Take advantage of the summer sun and brew up a jar of sun tea! Learn how to make this a summer ritual, plus get the recipe and suggested flavor combos here!
It’s hot. It’s summer. You want something to refreshing and to quench your thirst, but not plain water. You have no desire to turn on the stove or go to the store. So, what do you do? You make sun tea.
I love tea. For most of the year, my morning ritual includes brewing a cup of hot herbal or green tea and enjoying it while I spend time in the garden or write in my journal. But, come summer, when the thermometer is hovering around 100 degrees, my ritual shifts. No, no hot tea for me.
Instead, I make jars of sun tea.
Sun tea evokes childhood memories and brings back a bit of nostalgia. Did your family also have a sun tea jar painted with sunflowers and a plastic lid?
Such a drink seems like such a treat and is a ritual I look forward to all year. In the morning I fill a jar with tea or herbs and water, then set out in the garden during my morning walk. I thank the sun for providing the heat and light to steep the tea and herbs, infusing the water.
Come noon, I’ve already enjoyed a few glasses, poured from the jar in the fridge from yesterday’s brew. When the sun reaches its peak of the day, I’ll bring my new jar, still warm from the sun, to the fridge, to be enjoyed tomorrow. An endless cycle on hot summer days.
Even on sunny winter or spring days when I could brew sun tea, I still make my tea on the stove. I save this simple project for only during the summer. Sun Tea is a small consolation to the stifling heat I experience in my area.
What is Sun Tea?
Sun Tea, or as I like to think of it, Lazy Tea, is simply tea where the sun did all the work. The light and heat of the sun warms the water and steep the tea instead of you having to stand over a hot stove, boiling water (not that that’s really hard, but still. summer. f’ing hot.)
It’s iced tea that sounds fancy. And remember, I love fancy. I don’t buy premade beverages (well, other than alcohol), so it’s blissful to have something cold to drink during a hot day besides water. The nice flavors are also encouraging if you are trying to drink more water, something we all need to do in summer!
Sun tea is supppeeerrr easy to make, you just need a bit of thinking forward and prep!
How to Make Sun Tea:
Combine loose leaf or bagged tea with water in a glass jar and set in the sun for 3-5 hours. Then, strain and cool in the fridge or pour over ice. Done!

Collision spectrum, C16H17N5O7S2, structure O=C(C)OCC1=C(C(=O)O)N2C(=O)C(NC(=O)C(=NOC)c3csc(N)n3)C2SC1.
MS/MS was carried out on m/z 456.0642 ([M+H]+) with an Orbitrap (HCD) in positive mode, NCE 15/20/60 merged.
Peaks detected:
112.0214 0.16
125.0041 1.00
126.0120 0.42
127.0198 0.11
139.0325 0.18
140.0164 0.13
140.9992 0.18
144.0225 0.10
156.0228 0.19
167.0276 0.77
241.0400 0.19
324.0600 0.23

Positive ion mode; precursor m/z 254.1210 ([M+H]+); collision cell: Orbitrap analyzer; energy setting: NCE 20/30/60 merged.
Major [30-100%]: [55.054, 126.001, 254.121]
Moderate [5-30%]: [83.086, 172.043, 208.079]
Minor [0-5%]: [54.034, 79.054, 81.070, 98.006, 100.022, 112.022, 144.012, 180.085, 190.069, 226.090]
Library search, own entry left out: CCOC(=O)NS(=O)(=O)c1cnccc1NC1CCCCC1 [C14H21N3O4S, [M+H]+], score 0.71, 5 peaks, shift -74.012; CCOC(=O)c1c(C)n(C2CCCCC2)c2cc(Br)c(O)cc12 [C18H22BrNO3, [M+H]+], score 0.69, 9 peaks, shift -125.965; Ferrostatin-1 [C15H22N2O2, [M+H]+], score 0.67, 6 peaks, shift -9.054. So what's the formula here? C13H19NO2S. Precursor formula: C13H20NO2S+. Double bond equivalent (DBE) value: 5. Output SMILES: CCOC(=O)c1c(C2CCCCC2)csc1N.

Any tea that you would drink hot you could drink as sun tea. Black is the classic, but I like rooibos or herbal blends the best. I’m currently loving a roobios, honeybush, lemongrass and raspberry blend, which is what I used for these pictures. You can brew the tea on its own, or in combination with fresh or dried herbs, or just herbs itself. Which is then technically a tisane, not a tea, but moving on…..
Sun Tea is pretty forgiving and is not at all pretentious. Like popsicles, it’s hard to screw it up. I steep my tea in a half-gallon mason jar and follow this ratio:
Sun Tea Ratio
- 8 cups of water
- 2-3 tablespoons loose tea, or 6-9 tea bags
- &, if desired, 2 tablespoons dried herbs or 2 large sprigs of fresh herbs
I usually make tea from a variety of loose tea blends purchased from boutique tea stores or from the bulk bin section of the local coop. I will often use herbs and flowers that I have previously harvested and dried, or I’ll pick herbs fresh from the garden. Here are some of my favorite combinations:
My Favorite Sun Tea Flavor Combinations:
- Rooibos + lemon balm
- Rooibos + lemon verbena
- Rooibos + mint
- Jasmine Green + mint
- Hibiscus + lemon verbena
- Honeybush + calendula
- Honeybush + lemongrass
- Mint + chamomile + rose
- Black + lemon verbena
I personally love my tea sweetened, but a splash of elderflower cordial added after the tea has brewed would also be magical! Do you have a favorite flavor? Let me know! I always like trying new things!
Important to Note:
The official guidelines from the Man will tell you that making Sun Tea isn’t safe, because the sun never gets the water hot enough to kill any bacteria that may be present in the tea, the jar or the water. A fair concern, but I personally pay no heed to this warning. However, if you worried, you could easily produce a similar tea by letting it steep in the fridge overnight. Regardless of your brewing method, it’s probably best to wait until after steeping if you want to add fresh fruit, honey or sugar to the tea.